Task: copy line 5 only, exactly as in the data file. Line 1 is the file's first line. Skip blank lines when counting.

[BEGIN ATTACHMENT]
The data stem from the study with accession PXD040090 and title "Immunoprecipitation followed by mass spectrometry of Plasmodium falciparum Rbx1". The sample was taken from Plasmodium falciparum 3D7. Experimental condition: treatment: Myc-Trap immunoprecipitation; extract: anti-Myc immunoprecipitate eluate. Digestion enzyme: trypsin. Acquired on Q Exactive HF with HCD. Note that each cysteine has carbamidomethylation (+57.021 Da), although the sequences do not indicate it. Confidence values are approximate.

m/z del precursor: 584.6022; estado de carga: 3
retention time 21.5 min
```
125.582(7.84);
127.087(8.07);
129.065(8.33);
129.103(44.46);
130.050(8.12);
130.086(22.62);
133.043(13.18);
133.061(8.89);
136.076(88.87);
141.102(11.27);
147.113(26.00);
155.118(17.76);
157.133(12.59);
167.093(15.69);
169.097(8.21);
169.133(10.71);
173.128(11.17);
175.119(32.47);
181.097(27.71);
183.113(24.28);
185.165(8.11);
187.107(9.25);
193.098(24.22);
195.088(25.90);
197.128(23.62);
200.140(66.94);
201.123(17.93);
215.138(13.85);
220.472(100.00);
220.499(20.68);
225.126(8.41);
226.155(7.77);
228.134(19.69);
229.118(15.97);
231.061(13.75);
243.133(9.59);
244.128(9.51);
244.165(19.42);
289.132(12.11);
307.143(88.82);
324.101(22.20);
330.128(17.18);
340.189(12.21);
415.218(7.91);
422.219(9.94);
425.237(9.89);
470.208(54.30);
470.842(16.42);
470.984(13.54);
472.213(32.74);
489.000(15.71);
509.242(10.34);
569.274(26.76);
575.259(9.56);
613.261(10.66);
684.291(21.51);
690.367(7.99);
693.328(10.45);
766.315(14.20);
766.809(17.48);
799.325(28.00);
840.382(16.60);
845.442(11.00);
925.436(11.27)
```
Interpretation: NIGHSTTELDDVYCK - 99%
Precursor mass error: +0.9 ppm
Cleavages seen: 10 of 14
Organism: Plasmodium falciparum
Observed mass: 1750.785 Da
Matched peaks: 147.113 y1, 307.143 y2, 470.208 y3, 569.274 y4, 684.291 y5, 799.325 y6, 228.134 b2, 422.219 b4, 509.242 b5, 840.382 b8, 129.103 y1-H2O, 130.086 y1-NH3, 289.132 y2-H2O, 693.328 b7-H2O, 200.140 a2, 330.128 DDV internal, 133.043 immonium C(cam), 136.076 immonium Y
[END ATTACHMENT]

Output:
125.582(7.84);